Remembering Lonny Kaneko

By Alan Chong Lau
IE Arts Editor

Lonny Kaneko, the poet, playwright, writer and long-time teacher at Highline College, passed away on March 30, 2017. He spent his early childhood at Minidoka internment camp where many Japanese Americans from the Northwest were incarcerated during WWII. This experience would shape his writing for years to come. He was Poet Laureate of Vashon Island where he lived for many years. Lonny was a friend to many and he influenced and touched people from all walks of life. His collected poems Coming Home From Camp and Other Poems (Endicott and High Books) was published in 2015. On the one-year anniversary of his death, we offer a mosaic of memories, an offering that points to the kind of man he was by friends, family and colleagues.  ■

Love to the man who caught fire and created light

By Tarisa A.M. Matsumoto

Almost two years ago to the day, I wrote about spying on him at Highline College. I wrote about how I knew his office routine, how I knew his smile in the mailroom, that twinkle. Since then, I knew he was sick, but there was his office, still lined with his posters, books still shelved to the ceiling. It was like he was still there. I could look down the hill of our campus, and on a good day, I could see Vashon reclining in the still water. His island, his home, like he was there walking on the beach, spying on campus, watching us beneath the cloud-ridden Seattle sky.

Lonny Kaneko.

A few months ago, I saw a light on in his office. I ran to our division secretary with amazement and nearly yelled, “Is Lonny here?” She looked at me with pity and told me that adjunct faculty were using his office for their office hours. I was angry. That was Lonny’s place. That office should only carry his footsteps. How dare someone else sit at his desk with all of his stuff still in there. Then I was sad again, knowing from my confidential conversations with some of his Highline friends that Lonny wouldn’t be back in that office again because of his health. So it’s fitting that today, as I sit across from his office writing up this difficult love letter to him, I look across and see that his office is dark. His posters of past art exhibitions stare back, a collage Lonny pieced together to block out most of the glass sliding doors and whatever is left inside.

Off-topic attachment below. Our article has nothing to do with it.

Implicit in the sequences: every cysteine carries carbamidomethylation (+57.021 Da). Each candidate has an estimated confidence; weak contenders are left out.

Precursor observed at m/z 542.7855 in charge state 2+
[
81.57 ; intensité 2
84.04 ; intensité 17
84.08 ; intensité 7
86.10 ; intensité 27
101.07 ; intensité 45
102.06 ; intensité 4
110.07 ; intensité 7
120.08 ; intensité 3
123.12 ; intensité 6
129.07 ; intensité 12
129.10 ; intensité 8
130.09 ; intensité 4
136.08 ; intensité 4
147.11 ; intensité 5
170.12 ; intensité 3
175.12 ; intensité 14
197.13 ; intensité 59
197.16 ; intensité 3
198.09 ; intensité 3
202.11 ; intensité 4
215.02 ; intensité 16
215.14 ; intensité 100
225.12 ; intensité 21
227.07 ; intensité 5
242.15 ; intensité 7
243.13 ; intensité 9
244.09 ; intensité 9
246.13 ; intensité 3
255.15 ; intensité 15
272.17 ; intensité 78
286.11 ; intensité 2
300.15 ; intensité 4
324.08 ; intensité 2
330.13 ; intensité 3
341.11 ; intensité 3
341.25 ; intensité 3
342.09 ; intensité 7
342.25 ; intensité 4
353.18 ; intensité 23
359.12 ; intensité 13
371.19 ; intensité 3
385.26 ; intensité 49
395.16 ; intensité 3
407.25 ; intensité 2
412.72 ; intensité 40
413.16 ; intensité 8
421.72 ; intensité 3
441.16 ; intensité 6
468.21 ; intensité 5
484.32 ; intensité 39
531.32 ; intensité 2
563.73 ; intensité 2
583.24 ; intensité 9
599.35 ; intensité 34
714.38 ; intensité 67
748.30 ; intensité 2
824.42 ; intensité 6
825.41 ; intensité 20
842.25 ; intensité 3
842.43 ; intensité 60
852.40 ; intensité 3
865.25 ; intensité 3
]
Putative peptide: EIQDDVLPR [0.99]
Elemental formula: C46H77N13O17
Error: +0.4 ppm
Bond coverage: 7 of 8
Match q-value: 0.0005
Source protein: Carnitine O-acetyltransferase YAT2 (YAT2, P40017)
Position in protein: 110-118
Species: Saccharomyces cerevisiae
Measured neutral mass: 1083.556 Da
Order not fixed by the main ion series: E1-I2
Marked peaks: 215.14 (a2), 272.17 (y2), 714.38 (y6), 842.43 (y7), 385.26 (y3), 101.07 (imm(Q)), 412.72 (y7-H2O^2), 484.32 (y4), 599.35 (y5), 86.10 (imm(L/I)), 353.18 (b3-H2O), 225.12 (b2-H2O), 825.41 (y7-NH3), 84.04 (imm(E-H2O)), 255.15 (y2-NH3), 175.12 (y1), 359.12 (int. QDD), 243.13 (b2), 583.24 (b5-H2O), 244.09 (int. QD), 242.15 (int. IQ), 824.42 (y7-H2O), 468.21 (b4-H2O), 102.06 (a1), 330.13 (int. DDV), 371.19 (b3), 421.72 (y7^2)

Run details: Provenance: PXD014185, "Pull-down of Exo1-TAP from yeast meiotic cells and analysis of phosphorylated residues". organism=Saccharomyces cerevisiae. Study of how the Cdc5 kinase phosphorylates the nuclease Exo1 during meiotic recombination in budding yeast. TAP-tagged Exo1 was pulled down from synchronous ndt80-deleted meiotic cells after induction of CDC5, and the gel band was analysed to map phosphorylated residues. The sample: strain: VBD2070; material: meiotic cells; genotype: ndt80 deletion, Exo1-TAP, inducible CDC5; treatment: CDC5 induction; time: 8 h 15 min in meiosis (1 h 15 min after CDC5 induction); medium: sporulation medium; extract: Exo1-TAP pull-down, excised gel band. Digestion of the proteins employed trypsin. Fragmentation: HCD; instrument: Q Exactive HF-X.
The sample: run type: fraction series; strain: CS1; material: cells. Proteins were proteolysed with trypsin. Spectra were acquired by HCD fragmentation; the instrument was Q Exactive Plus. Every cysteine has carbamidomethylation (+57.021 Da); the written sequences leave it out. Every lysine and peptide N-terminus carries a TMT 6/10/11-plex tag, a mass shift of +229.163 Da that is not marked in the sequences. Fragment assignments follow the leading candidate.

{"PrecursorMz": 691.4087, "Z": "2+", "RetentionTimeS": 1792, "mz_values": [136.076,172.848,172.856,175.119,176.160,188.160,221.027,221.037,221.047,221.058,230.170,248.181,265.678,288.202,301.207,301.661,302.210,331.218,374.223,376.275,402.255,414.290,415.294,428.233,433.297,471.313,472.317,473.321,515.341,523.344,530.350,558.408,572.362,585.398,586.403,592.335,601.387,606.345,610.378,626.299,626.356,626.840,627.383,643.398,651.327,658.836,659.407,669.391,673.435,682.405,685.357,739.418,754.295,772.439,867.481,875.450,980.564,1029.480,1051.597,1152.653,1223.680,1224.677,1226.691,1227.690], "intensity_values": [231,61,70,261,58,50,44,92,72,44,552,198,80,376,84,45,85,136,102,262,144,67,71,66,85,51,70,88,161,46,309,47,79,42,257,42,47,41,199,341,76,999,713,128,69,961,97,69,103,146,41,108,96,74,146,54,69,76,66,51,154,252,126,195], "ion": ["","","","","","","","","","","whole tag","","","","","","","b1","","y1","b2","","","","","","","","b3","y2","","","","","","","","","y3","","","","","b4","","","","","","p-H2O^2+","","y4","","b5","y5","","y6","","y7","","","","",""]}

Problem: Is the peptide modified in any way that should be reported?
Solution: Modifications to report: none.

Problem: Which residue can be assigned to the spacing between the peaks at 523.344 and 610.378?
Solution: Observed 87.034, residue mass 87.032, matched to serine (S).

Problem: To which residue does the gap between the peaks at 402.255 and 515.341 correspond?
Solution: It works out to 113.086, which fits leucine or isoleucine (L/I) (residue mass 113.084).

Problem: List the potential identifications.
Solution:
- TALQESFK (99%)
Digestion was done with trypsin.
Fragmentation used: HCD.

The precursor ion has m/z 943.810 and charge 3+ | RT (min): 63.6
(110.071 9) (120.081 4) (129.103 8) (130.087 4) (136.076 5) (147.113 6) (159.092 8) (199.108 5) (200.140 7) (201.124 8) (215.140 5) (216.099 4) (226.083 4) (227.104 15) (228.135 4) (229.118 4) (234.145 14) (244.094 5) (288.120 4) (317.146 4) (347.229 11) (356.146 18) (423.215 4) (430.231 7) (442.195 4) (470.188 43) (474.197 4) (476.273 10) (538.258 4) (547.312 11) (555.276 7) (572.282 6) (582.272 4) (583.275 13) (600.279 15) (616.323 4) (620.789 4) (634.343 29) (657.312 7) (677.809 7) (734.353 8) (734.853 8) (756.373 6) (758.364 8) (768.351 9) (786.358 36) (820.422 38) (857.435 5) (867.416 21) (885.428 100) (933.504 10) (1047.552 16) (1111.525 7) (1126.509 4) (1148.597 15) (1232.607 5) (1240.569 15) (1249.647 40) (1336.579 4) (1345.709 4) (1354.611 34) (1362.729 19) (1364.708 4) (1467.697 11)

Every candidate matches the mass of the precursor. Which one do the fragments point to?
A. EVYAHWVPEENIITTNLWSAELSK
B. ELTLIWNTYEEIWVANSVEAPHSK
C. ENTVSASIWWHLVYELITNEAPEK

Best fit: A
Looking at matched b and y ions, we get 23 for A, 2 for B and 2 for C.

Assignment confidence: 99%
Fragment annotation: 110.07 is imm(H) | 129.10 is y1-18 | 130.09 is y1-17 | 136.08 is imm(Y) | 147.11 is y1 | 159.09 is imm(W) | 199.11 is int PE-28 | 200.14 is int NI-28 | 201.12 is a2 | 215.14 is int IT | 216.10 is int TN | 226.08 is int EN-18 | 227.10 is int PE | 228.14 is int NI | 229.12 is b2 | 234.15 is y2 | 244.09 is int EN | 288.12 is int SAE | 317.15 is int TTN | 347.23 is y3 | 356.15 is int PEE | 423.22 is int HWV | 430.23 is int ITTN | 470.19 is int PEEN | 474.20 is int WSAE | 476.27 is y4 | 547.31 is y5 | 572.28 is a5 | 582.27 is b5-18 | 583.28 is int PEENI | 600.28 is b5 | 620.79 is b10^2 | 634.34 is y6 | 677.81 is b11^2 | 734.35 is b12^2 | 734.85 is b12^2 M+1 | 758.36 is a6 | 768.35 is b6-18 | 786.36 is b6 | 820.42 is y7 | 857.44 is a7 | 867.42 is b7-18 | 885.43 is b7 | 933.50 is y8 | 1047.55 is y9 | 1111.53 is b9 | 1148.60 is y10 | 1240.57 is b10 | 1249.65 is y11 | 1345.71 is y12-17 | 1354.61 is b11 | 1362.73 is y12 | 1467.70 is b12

And make no mistake – this is a love letter. Everyone who knew Lonny loved him. Everyone. For as stressful and disheartening the job of teaching can be, I never saw him angry or upset, dismayed or disillusioned. Never. Or maybe I met him at a time when he had turned the anger he had about his incarceration in Minidoka during World War II into something else. A power. Once, a teacher at Highline laughed at how Lonny would sit in meetings quietly, with a smile on his face. How everyone would talk and talk and talk and Lonny would just sit and listen. How after everyone had talked themselves silly, Lonny would finally speak up in a soothing way and say something that would just make more sense than anything that had been said before.

Since I got the news that he passed away, there have been many phone calls, texts, Facebook messages and emails among his colleagues at Highline College, both current ones and those who were mentored by Lonny and have taken their careers elsewhere. All of the messages are filled with sadness and good memories. No one has been at Highline as long as Lonny. No one has sat in those meetings listening as long as Lonny. No one has touched the lives of more students than Lonny has. He’s even mentored writers like our own state’s first poet laureate, Sam Green. Lonny is the holder of 50 years of our school’s history. If you wanted to know the background of some department or policy, Lonny knew it. In fact, Lonny changed the very face of Highline. Back in the day, when Lonny was the only Asian American tenured faculty at Highline, he pushed for hiring more faculty of color. He pushed so hard that today 30 percent of our full-time faculty are people of color. Even in our own English Department, part of the Arts and Humanities Division of which Lonny was chair for many years, half of us are people of color. It goes without saying that Highline wouldn’t even look the way it does were it not for Lonny.

But he also kept everything close to his vest. People keep telling me that I knew him well or that I was his friend. I like to think that I was his friend, but I don’t really know. When I told one of our extended Highline family about how Lonny didn’t want people knowing he was sick, she, another Japanese American, basically sighed in her text: JAs.